RESEARCHING SOCIAL POLICIES
There are seven major avenues for finding
information on a specific policy.
1. Generate data through primary research.
2. Governmental or agency records such as
archives, memos, and the minutes of the
meetings of boards of directors,
governmental officials, and staff.
3. Records and published minutes of
legislative bodies and committees, including
the Congressional Record. All state
legislatures have record-keeping procedures,
and most of these records can be found in
regional or university libraries or on-line
through the Internet.
4. Governmental publications. For example, the
U.S. Government Printing Office maintains
catalogues of all government documents
published. Other documents include the Census
Bureau’s population studies, publications of the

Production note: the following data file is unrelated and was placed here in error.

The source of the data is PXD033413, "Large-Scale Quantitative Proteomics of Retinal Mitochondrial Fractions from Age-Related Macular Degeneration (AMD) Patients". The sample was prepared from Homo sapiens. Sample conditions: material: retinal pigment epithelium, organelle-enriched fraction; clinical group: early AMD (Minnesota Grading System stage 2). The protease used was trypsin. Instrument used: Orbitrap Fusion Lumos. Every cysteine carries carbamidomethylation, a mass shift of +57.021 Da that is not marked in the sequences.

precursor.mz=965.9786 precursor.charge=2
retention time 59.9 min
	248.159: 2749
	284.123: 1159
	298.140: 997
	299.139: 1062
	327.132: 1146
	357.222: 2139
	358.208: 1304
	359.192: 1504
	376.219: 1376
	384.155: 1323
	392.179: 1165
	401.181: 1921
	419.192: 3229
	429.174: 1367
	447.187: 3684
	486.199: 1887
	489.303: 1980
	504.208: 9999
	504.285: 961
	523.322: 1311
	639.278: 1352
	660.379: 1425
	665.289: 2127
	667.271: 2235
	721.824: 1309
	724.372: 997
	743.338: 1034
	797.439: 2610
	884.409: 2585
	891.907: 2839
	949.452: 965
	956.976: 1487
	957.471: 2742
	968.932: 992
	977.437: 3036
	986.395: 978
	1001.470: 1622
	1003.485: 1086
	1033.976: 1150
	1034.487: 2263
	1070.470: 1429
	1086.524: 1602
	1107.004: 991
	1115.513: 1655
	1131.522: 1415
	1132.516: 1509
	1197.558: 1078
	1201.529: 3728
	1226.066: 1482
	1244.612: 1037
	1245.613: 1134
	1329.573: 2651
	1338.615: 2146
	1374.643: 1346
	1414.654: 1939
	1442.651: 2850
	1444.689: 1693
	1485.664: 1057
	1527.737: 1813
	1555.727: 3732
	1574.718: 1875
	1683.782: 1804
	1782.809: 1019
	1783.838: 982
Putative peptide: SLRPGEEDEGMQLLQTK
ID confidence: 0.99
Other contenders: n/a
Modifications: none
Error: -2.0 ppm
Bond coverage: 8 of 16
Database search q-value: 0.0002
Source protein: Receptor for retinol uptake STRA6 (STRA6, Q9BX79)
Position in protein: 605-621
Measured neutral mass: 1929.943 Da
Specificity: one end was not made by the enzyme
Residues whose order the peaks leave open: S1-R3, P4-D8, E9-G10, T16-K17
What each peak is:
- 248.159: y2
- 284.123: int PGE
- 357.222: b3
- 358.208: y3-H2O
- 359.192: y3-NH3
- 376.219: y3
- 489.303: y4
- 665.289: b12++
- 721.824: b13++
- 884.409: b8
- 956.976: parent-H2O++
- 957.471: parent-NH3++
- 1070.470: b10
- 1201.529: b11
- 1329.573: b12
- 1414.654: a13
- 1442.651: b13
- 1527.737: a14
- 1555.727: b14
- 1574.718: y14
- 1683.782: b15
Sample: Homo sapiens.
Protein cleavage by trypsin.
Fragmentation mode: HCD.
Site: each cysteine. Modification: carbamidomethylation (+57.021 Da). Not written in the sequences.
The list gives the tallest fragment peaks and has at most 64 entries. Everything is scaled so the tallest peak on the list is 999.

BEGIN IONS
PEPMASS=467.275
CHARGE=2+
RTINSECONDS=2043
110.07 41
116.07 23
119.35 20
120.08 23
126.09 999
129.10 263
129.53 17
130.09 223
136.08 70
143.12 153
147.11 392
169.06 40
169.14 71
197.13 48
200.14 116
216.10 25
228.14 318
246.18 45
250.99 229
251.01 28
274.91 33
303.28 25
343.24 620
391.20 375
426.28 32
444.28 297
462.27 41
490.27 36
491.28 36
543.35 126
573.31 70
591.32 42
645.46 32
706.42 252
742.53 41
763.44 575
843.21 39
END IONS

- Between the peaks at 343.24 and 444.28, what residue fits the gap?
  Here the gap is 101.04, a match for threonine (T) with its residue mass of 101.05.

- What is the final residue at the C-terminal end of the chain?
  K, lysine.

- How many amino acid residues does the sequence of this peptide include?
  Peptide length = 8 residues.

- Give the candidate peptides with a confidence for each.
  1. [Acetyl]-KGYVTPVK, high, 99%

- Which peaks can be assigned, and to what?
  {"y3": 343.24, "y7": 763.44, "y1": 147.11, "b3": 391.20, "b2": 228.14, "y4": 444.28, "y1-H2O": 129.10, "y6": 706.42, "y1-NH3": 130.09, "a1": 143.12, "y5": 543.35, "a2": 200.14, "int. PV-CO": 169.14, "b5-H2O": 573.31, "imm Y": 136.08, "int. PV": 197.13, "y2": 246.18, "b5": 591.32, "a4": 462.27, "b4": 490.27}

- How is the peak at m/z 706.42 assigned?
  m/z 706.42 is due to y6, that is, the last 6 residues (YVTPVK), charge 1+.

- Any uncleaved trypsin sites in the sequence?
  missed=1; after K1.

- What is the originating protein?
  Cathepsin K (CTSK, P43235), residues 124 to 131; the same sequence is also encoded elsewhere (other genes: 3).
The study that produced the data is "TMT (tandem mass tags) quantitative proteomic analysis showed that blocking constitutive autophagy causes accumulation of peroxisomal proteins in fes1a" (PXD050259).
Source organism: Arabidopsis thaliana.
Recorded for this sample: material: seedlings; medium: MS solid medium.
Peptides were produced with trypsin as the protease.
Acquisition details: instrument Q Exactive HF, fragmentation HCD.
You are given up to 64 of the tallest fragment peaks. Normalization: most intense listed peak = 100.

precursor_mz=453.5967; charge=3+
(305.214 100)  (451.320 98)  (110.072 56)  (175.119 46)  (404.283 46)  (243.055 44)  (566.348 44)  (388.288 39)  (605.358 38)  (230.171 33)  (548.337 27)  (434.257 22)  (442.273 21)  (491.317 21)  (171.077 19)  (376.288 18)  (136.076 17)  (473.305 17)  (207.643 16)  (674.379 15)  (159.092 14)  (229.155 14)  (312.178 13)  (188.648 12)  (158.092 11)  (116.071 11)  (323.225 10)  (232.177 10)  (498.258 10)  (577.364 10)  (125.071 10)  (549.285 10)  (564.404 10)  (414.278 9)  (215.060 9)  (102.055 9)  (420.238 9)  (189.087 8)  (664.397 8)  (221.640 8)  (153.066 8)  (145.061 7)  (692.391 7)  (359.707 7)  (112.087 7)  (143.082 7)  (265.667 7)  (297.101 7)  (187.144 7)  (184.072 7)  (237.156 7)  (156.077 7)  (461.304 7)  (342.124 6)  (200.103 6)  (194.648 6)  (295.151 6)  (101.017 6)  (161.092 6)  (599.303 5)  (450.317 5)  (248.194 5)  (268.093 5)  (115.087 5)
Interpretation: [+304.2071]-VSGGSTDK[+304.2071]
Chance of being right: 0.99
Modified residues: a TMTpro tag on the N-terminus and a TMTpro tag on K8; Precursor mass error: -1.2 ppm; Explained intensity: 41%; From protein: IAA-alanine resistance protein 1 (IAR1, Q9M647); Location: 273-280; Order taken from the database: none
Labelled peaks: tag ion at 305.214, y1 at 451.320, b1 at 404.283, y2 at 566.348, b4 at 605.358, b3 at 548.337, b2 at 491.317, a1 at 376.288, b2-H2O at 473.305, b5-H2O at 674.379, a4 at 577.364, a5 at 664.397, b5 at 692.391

Departments of Labor, Commerce, Housing, and
Health and Human Services, and the House
Committee on Ways and Means’ Green Book (a
yearly publication containing the most
comprehensive information available on social
programs and participants).
5. Think tanks, advocacy organizations, and
professional associations. All think tanks (many
of which are actually advocacy organizations)
employ research staff who evaluate and
analyze social policies. Examples of these
include the Brookings Institute, the American
Enterprise Institute, the Heritage Foundation,
the Hoover Institute, the Urban Institute, the
Center for Budget and Policy Priorities, the
Reason Foundation, the Hudson Foundation,
the Progressive Policy Institute, the Economic
Policy Institute, and the Independent Sector.
6. Professional journals, books, and
monographs. Articles or books on specific
policy areas can be found in various places,
including the Social Science Index, the
subject headings in card catalogues, in on-
line library systems, and in electronic
databases, which are becoming increasingly
common in the larger professional
associations. Electronic databases such as
Navigator and Nexus are also useful.
7. Policy-relevant information can be
gathered from interviews with principals in
the policy process, advocates, recipients of
services, and government officials.